China's 1st Female Astronaut Launching on Space Docking Mission: Report

China Long March 2F rocket rolls out to launch pad for Shenzhou 9 mission in June 2012.
A Long March 2F rocket carrying the Shenzhou 9 rocket rolls out to the launch pad at China's Jiuquan Satellite Launch Center ahead of a planned June 2012 launch of the country's first manned space docking mission. (Image credit: China Manned Space Engineering Office)

The first female Chinese astronaut will be among the crew launching on the nation's first manned docking mission this month, state media sources say.

The upcoming Shenzhou 9 mission is expected to launch in mid-June, possibly as early as June 16, to dock with China's first space station test module, Tiangong 1, which is already in orbit.

One of the three Chinese astronauts (called taikonauts) on the flight will be chosen from two women candidates — Liu Yang and Wang Yaping — according to Chinese state news agency Xinhua. Both candidates are members of the Chinese Air Force's Wuhan Flight Unit.

"They are selected as members of the first batch of female astronauts in China because of their excellent flight skills and psychological quality," Xinhua reported.

The Shenzhou 9 space capsule is due to launch on a Chinese Long March 2F rocket, from the Jiuquan Satellite Launch Center in northwest China's Gansu Province. The rocket and spacecraft were transferred out to the launch pad Saturday (June 9).

This first docking mission is part of China's larger goal to build its own100-ton manned space station by 2020, a smaller version of the $100 billion International Space Station, which is a collaboration between 15 countries and led by the space agencies of the United States, Russia, Europe, Japan and Canada.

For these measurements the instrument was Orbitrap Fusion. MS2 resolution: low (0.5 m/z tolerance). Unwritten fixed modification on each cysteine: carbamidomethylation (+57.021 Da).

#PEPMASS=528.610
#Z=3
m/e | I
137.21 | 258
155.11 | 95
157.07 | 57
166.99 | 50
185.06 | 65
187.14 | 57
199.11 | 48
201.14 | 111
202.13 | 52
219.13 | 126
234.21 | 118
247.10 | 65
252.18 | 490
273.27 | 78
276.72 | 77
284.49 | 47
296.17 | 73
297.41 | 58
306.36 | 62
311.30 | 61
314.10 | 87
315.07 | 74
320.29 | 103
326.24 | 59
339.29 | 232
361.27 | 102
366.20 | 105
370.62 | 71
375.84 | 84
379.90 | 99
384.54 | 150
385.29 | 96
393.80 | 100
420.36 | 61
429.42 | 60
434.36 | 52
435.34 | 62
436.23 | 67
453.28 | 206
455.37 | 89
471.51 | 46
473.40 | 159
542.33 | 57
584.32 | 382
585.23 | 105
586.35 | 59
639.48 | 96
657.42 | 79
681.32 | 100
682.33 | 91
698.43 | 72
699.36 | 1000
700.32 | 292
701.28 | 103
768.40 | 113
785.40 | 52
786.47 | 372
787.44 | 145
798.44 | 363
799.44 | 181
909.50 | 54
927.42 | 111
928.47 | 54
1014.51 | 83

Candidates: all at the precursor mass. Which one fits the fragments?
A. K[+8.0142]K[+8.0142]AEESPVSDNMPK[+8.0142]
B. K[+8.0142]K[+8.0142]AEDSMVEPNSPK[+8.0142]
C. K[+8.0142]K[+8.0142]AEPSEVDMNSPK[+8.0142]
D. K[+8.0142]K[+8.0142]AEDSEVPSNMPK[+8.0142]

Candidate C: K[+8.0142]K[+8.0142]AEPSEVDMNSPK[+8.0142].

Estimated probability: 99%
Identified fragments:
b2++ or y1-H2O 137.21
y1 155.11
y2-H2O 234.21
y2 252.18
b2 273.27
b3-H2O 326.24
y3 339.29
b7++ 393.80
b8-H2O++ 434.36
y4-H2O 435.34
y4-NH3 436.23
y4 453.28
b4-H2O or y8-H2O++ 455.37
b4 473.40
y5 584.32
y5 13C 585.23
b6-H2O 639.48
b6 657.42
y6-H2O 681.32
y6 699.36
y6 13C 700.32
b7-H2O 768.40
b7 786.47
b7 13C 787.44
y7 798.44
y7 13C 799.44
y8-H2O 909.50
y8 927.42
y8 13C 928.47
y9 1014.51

China is only the third nation, after Russia and the United States, to independently launch humans to space. The first manned Chinese spacecraft, Shenzhou 5, lifted off in 2003, carrying China's first astronaut, Yang Liwei. To date, six Chinese astronauts have flown to space.

The country achieved its first in-orbit docking last November, when the unmanned capsule Shenzhou 8 rendezvoused and linked up with Tiangong 1 (which means "Heavenly Palace" in Chinese). [Photos: China's 1st Space Docking Mission]

Shenzhou 8 disengaged and made another successful docking with Tiangong 1 less than two weeks later. The ability to send two spacecraft to meet and link in orbit is a critical step toward being able to construct a habitable space lab.

Officials with China's space program have said the country aims to build a complete 60-ton space station in Earth orbit by 2020. The country also plans to launch several unmanned moon missions in upcoming years, including plans for a robotic lunar sample-return mission by 2016.

So far, China has been going alone in its spaceflight activities, though officials say they welcome the chance for more international collaboration.

"China welcomes astronauts from other countries to participate in our space station and other manned space programs," said Liwei, who is now the deputy director of the office of China's manned space program, in a Xinhua article.

While NASA's chief Charles Bolden has said he'd be willing to partner with China on certain space projects, some members of Congress have spoken out against collaboration with the nation.

Ultimately, China has said it aims to land astronauts on the moon.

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Clara Moskowitz
Assistant Managing Editor

Clara Moskowitz is a science and space writer who joined the team in 2008 and served as Assistant Managing Editor from 2011 to 2013. Clara has a bachelor's degree in astronomy and physics from Wesleyan University, and a graduate certificate in science writing from the University of California, Santa Cruz. She covers everything from astronomy to human spaceflight and once aced a NASTAR suborbital spaceflight training program for space missions. Clara is currently Associate Editor of Scientific American. To see her latest project is, follow Clara on Twitter.